Crying Through Night Time Anxiety?

nightmare

It’s weird that I find myself at 4.30 in the morning writing this because I really didn’t want to. I have had to take a mental health hiatus from this blog of late and had told myself my return would come with explanation and realms of advice. Sometimes though, things do not always go to plan.

Instead, I woke up with a start about an hour and a half ago with the most intense feeling of night-time anxiety I have felt in a while. I rubbed my eyes and quickly searched my brain for a trigger or reason but could not find anything in the darkness. My h

eart started to thump like a raucous drummer boy against my rib cage, my mouth was parched and my breathing shallow.

Well hello anxiety old friend. Been a while since you visited me at this time!

My story with anxiety is a long one but let me tell you that the symptoms of such attacks are so familiar now. Being a naturally (and trauma lead) nervous child grew into what is now labelled by my doctors as Acute Anxiety Disorder so over the years I have become accustomed to what triggers me and what I can do to help. This is of course is during the hours of daylight when although still as sudden, I am at least fluid enough to have some preparation under my belt.

Middle of the freaking night anxiety is the worse because before you even know what is happening you’re already slap bang in the moment! There is no time for warning signs or the ability to remove yourself from a situation. You are there.. half awake and yet half still in slumber, rigid and about to ride the rollercoaster that all us sufferers dread.

Anyway, there is a kind of point to this blog post. A thought process that brought me to drag out my laptop and write if you will. Let’s get to it then shall we?

Long story short, I cried!

crying-1440466.jpg

Because there was no rhyme or reason for me to be in the state I found myself in, I literally let out a long wail and the tears followed. Oh my how they followed as there was a very large amount of them. In fact, I sobbed solidly for about 45 minutes until my body turned limp and I felt this rather odd release. It was this release that intrigued me the most because during the entire attack I hadn’t used any breathing exercises or grounding techniques. I hadn’t followed any of my inner advice or tried to shift my focus. I had simply done what my body (and mind) was telling me was the most instinctive response.. to weep like a baby.

Like many people I have cried before. The actual act of crying isn’t the big surprise to me here. What I found interesting is the fact that by being confined to my bed with no other means of ‘dealing’ with this latest attack, I had to rely on this process and it worked! Okay. so it wasn’t particularly pleasant but when is an anxiety driven come down ever? It was long and lonely too but maybe there is something to crying yourself through the anxiety when there is no body there to aid or talk you down. When left with just yourself and your brain hasn’t worked fast enough to pull out your techniques, will good old wailing do?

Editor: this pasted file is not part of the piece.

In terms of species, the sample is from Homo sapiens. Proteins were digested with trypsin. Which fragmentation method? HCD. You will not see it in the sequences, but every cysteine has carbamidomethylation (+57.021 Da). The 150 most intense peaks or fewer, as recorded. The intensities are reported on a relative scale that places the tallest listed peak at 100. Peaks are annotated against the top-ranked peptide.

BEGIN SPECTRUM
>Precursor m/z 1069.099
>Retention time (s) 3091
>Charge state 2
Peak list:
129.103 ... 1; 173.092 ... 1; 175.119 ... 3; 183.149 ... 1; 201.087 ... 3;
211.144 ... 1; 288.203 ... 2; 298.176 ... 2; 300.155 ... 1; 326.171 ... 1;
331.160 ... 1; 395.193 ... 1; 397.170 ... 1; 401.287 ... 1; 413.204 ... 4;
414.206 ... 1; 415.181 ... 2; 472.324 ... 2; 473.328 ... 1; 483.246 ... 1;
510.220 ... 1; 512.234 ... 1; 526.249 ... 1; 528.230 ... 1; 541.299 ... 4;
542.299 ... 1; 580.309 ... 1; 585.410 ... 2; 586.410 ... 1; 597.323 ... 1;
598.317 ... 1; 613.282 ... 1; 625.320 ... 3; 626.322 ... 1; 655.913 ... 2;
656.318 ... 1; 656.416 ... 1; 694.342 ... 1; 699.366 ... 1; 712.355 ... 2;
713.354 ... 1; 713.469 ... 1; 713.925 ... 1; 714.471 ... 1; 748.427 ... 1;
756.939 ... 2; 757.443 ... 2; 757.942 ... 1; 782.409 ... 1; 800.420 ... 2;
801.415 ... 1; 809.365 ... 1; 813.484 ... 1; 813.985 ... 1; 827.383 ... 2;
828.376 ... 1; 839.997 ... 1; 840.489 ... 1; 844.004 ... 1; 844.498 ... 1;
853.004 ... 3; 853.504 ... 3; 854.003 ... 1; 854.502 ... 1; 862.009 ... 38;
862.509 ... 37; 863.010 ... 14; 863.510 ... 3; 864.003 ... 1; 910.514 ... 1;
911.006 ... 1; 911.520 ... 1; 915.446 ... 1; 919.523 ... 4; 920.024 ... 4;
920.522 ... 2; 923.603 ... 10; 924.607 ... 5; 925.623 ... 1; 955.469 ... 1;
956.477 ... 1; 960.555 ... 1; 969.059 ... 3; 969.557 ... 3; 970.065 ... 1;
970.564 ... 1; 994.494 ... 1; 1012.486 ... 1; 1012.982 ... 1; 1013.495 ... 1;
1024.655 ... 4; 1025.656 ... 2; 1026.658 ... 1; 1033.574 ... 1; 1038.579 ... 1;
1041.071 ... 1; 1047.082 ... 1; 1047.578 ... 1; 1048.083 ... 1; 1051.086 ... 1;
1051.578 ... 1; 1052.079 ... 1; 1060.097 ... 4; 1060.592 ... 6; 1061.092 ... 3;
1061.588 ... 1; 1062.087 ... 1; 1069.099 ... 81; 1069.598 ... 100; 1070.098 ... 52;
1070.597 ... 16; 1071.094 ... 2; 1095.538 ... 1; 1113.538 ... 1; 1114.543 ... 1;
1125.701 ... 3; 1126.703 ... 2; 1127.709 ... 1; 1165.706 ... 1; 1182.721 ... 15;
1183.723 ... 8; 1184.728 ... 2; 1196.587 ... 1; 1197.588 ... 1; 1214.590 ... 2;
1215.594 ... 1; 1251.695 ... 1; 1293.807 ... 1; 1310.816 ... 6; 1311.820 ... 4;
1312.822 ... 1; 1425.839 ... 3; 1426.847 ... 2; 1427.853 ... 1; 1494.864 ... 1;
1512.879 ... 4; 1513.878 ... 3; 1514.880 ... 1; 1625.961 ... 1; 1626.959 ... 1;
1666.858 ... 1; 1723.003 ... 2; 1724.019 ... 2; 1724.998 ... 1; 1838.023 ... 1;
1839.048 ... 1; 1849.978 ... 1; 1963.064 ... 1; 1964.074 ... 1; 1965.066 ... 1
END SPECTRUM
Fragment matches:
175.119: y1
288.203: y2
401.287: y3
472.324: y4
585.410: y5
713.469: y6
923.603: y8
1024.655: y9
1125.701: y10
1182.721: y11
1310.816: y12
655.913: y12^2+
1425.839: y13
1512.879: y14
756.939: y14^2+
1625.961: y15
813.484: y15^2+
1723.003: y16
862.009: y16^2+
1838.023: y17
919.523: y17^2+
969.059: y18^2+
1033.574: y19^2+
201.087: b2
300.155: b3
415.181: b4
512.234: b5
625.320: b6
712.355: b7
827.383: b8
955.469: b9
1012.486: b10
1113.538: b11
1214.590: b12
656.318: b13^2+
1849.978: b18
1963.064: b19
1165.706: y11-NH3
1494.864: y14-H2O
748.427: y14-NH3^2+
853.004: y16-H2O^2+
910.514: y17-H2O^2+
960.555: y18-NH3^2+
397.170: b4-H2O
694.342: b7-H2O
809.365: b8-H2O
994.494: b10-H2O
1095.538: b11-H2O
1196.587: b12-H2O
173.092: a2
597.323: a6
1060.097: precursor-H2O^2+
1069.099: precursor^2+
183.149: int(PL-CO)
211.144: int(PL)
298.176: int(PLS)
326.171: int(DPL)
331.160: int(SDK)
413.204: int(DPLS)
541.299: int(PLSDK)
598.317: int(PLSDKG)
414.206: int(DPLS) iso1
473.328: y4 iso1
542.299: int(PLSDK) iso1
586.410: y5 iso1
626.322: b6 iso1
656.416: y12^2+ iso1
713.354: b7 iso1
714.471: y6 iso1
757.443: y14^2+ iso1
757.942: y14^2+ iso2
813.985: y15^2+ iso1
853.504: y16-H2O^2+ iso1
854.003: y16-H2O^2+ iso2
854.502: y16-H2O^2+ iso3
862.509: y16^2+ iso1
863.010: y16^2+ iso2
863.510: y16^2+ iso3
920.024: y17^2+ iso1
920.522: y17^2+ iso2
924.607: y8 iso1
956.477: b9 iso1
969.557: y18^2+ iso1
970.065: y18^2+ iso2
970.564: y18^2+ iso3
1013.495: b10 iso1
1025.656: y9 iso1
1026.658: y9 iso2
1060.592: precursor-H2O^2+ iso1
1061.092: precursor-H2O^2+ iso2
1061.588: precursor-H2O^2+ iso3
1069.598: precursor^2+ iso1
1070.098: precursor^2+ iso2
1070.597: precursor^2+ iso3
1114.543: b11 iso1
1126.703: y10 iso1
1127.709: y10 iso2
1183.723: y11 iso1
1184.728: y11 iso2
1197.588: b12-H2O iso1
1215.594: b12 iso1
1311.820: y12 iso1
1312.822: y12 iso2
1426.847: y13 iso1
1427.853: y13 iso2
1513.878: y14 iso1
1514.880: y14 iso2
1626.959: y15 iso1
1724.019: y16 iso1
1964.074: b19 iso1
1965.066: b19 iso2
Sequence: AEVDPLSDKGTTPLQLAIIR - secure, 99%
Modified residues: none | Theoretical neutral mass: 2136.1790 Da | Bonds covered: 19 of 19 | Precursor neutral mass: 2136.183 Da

So I took to trusty google after I had made myself a cup of valerian tea (great for calming, not very tasty) and looked for a link and an answer – I am an inquisitive little bitch after all.

I found this article which talks quite openly about the benefits of a good cry on the body. It states that crying is beneficial overall and that release is indeed felt for the most part afterwards. It also tells us this though..

feeling better after crying isn’t something shared by everyone. People with anxiety or mood disorders for example do not report feeling better. Those who derive the greatest benefit appear to have received a good level of emotional support from others at the time they cried.

 .. slightly momentarily worrying for someone suffering from both an anxiety and mood disorder. I don’t know how your mind works but mine automatically thinks it’s done something wrong when I prove the exception to a rule. I start believing I am a freak of nature and I go down a whole other path but for this purpose I tried to hold it together and went back to google.

You see, I obviously did benefit and I do report feeling better but what I want to know is why I felt this way. Was it a fluke? Have I just found another loop-hole that I can flit through as far my mental disorders are concerned or am I doing what I normally do and over thinking the whole god damn thing?

I suggest it’s combination of all three and maybe more besides. Mental health charity mind reckon I am in the right gender/age/whatever bracket to be okay with crying and this bizarro list offered me some strange scientifical factoids on the releases felt by crying but I found no real explanation. I concluded that I shouldn’t be looking a gift horse in the mouth and I will ask my therapist about it next week.

Maybe it’s just another coping mechanism huh? Yeh, that’s probably it!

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